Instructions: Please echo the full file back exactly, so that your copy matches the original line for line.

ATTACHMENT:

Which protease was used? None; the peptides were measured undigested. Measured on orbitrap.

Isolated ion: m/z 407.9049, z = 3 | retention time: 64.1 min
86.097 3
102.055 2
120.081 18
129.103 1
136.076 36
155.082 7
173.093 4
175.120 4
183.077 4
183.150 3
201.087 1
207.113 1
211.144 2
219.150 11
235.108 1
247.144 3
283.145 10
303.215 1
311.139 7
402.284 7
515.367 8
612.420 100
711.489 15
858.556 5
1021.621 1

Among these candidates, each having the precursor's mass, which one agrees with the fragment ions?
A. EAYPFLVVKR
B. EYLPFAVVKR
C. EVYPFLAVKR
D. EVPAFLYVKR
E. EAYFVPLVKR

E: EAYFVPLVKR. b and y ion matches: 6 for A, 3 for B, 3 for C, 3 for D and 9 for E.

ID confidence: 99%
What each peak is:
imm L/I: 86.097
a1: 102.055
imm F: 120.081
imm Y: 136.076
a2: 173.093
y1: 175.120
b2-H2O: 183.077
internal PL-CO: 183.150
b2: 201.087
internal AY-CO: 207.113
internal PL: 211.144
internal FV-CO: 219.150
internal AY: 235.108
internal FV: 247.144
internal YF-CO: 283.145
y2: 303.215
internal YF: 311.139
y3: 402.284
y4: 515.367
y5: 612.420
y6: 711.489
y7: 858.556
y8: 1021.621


Which protease was used? None; the peptides were measured undigested. Measured on orbitrap.

Isolated ion: m/z 407.9049, z = 3 | retention time: 64.1 min
86.097 3
102.055 2
120.081 18
129.103 1
136.076 36
155.082 7
173.093 4
175.120 4
183.077 4
183.150 3
201.087 1
207.113 1
211.144 2
219.150 11
235.108 1
247.144 3
283.145 10
303.215 1
311.139 7
402.284 7
515.367 8
612.420 100
711.489 15
858.556 5
1021.621 1

Among these candidates, each having the precursor's mass, which one agrees with the fragment ions?
A. EAYPFLVVKR
B. EYLPFAVVKR
C. EVYPFLAVKR
D. EVPAFLYVKR
E. EAYFVPLVKR

E: EAYFVPLVKR. b and y ion matches: 6 for A, 3 for B, 3 for C, 3 for D and 9 for E.

ID confidence: 99%
What each peak is:
imm L/I: 86.097
a1: 102.055
imm F: 120.081
imm Y: 136.076
a2: 173.093
y1: 175.120
b2-H2O: 183.077
internal PL-CO: 183.150
b2: 201.087
internal AY-CO: 207.113
internal PL: 211.144
internal FV-CO: 219.150
internal AY: 235.108
internal FV: 247.144
internal YF-CO: 283.145
y2: 303.215
internal YF: 311.139
y3: 402.284
y4: 515.367
y5: 612.420
y6: 711.489
y7: 858.556
y8: 1021.621